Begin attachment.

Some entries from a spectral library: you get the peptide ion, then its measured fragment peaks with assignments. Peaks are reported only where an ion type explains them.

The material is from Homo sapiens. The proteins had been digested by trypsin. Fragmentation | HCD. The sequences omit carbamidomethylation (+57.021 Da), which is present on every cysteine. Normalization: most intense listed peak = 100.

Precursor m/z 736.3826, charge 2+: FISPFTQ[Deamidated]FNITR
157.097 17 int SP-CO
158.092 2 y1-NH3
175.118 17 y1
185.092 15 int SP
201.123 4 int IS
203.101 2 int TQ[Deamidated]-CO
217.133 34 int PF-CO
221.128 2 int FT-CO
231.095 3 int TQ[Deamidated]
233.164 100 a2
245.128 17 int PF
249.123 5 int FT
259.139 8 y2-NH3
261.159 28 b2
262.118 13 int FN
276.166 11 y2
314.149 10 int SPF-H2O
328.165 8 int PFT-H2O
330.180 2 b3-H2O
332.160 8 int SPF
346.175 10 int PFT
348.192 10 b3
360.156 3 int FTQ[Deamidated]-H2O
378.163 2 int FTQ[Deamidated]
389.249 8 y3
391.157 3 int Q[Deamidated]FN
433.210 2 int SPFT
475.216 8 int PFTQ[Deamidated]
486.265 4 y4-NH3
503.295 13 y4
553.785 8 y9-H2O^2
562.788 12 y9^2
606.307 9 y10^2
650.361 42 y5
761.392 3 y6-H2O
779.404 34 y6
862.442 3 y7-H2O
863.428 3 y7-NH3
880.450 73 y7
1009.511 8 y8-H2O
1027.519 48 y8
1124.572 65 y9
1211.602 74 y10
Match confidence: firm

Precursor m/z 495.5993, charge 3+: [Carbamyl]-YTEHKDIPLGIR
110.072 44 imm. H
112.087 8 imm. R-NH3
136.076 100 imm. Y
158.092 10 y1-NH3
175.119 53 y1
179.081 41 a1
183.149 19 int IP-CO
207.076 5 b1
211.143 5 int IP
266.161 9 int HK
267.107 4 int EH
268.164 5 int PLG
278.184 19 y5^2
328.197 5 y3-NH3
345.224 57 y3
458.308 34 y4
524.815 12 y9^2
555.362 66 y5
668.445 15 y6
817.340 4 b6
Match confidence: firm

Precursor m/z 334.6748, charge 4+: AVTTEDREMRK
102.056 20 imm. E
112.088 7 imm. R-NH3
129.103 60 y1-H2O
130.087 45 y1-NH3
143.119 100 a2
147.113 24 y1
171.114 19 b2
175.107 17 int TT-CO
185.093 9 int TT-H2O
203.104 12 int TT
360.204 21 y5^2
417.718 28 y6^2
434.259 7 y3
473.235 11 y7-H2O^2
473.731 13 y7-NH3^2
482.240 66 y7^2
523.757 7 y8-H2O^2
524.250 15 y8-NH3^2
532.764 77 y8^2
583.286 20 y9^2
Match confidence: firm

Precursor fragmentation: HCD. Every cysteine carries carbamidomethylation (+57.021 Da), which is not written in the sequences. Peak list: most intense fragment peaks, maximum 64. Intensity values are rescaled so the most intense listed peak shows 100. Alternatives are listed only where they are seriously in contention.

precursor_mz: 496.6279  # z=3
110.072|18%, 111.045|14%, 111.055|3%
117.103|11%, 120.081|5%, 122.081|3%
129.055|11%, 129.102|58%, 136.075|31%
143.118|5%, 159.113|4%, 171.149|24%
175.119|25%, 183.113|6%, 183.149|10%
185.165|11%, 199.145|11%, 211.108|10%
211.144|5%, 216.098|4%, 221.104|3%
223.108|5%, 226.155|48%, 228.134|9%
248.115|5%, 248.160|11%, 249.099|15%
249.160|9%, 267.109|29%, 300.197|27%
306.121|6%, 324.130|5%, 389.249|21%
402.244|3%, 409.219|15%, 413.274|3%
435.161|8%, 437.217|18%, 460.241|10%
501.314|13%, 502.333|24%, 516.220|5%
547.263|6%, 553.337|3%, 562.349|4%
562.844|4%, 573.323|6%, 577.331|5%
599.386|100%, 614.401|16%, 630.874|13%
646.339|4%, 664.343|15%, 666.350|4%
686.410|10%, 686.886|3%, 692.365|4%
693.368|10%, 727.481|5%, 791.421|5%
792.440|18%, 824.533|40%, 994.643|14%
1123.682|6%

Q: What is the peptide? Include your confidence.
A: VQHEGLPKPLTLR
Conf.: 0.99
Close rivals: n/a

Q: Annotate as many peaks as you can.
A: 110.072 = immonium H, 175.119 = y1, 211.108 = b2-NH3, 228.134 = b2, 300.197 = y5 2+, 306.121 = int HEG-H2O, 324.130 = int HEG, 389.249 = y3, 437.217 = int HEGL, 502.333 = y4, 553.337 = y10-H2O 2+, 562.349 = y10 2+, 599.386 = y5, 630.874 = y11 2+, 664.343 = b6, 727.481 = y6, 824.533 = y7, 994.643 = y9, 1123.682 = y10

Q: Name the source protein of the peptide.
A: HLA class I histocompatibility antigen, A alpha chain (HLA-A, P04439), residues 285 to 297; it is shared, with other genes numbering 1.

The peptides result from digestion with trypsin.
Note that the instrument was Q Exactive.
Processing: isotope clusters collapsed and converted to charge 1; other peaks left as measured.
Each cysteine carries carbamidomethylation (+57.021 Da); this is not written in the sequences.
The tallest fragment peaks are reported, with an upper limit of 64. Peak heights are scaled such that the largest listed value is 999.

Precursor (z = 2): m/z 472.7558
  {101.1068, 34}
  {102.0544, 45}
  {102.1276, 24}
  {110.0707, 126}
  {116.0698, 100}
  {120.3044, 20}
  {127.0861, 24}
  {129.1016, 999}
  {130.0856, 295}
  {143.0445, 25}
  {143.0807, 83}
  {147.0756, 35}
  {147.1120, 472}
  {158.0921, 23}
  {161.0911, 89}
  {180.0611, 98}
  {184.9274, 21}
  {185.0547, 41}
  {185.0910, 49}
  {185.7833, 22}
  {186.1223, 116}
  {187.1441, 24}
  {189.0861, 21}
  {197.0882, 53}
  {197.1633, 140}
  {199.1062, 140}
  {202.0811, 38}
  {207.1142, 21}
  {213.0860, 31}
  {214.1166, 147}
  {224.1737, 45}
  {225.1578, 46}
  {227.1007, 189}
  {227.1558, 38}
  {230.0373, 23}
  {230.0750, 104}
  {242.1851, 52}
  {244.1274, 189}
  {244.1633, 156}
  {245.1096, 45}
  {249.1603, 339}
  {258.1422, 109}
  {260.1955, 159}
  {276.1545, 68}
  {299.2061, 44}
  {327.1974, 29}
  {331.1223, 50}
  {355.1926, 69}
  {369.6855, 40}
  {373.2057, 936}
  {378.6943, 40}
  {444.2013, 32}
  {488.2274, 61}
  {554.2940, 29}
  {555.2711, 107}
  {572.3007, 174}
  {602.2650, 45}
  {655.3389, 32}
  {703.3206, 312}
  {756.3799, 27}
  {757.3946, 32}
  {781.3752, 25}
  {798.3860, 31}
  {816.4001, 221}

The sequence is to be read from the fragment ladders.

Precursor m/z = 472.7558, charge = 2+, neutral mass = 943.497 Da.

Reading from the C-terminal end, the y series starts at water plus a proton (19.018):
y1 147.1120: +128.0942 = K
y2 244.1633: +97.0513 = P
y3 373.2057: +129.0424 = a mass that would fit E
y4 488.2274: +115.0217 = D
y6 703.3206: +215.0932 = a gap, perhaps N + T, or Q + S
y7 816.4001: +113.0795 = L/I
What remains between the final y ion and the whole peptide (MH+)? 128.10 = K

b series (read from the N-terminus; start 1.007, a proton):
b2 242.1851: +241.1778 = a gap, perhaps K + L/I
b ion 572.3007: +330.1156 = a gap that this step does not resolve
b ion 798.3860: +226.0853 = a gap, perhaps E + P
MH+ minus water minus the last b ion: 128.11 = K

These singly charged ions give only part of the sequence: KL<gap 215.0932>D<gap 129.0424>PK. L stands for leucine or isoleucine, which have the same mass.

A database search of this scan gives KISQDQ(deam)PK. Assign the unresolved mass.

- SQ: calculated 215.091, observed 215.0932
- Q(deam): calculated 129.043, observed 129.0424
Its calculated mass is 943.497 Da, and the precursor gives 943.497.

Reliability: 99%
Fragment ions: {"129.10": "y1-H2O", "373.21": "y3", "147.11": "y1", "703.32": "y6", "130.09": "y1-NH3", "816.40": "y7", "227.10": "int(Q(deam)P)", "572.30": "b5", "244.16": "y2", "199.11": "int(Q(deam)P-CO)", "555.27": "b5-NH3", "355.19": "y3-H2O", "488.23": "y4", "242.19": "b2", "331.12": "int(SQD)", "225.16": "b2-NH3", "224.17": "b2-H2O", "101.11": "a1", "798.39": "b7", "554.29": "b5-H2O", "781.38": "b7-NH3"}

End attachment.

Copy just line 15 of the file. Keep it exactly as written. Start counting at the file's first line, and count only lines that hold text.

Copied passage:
249.123 5 int FT